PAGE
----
June 30th, 2010 | 6:00 am

Voice of Experience: Susan Siegmund, Partner, PricewaterhouseCoopers LLP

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Susan SiegmundBy Melissa J. Anderson (New York City)

In honor of Pride Month, The Glass Hammer is featuring an interview with PwC’s Susan Siegmund, the first female partner to sit on the firm’s GLBT Advisory Board. Siegmund’s personal story illustrates the value of GLBT support in the workplace.

Susan Siegmund is a Fort Worth, Texas, based audit partner at PricewaterhouseCoopers and the first female partner to sit on the firm’s GLBT Advisory Board. PwC’s GLBT Advisory Board – the first of its kind among the Big Four firms – is comprised of openly gay partners and professionals with varied tenures, skills and life experiences. The group provides visible role models for PwC’s GLBT professionals and advises firm leadership on the planning and implementation of GLBT initiatives.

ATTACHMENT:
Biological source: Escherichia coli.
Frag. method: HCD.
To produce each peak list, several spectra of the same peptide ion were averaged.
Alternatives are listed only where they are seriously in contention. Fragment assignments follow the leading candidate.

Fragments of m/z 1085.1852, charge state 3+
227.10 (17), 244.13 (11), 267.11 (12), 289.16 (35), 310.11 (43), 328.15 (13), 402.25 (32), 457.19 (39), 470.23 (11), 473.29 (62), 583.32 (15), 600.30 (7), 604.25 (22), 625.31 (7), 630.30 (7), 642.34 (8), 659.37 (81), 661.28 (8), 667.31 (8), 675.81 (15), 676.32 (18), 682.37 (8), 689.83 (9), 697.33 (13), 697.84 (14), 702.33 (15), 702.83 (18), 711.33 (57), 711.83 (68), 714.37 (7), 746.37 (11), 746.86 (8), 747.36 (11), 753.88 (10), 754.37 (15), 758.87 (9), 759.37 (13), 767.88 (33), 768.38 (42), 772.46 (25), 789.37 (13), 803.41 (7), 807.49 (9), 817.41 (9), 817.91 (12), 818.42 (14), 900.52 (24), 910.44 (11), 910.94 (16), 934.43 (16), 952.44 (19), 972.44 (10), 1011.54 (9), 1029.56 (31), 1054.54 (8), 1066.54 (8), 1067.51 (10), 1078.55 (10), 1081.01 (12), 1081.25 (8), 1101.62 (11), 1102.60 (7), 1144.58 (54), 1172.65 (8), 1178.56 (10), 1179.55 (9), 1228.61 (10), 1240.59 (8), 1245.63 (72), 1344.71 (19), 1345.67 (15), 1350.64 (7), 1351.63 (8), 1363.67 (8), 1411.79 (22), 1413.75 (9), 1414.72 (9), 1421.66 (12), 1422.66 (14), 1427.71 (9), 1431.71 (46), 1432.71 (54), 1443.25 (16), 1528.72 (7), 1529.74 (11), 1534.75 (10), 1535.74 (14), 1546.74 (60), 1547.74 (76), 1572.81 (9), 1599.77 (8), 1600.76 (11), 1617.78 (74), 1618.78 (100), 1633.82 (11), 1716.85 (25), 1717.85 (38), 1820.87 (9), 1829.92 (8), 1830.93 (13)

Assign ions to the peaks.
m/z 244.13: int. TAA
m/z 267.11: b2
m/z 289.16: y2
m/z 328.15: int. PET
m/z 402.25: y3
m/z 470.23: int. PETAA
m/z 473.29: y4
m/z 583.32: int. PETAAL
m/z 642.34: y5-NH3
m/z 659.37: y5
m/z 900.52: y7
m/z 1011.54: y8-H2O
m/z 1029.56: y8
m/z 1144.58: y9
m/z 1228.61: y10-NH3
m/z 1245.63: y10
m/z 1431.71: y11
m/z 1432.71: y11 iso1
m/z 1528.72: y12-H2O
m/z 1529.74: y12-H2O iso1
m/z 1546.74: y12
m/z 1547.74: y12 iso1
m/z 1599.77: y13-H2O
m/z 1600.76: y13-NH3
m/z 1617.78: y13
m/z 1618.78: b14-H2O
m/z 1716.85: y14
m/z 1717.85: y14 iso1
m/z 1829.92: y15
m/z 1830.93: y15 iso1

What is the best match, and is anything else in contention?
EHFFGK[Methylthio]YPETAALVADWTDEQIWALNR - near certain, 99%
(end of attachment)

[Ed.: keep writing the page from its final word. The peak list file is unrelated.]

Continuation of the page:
“What we are trying to achieve at PwC is making sure everybody is comfortable – that we are bringing our whole selves to work,” explained Siegmund. “We’re trying to build a culture of inclusion, bringing together all of our experiences and stories.”

Siegmund’s own story was a major factor in her decision to get involved in PwC’s GLBT community in the first place, and later to take a more active leadership role.

“I’m excited but also anxious about stepping out and being a role model. I’ve always been more of a private person – I’m a little out of my comfort zone,” she said.

She joined the firm in 1988, and for the majority of her career didn’t think it was important to make a big deal about being out at work. But a relationship she began in September 2001 changed her perspective. “I started a relationship with Teresa,” she said, referring to her partner Teresa Martin. Eventually, Siegmund came out to her family and the two moved in together.

“Over the next few years, I still didn’t come out at work. I thought people already knew. I really didn’t think I was hiding it. Teresa would come to various work functions or parties, but I never formally introduced her as my life partner or my domestic partner,” she explained.

It wasn’t until a crisis forced Siegmund to come out to her colleagues that she realized the value of being open at work.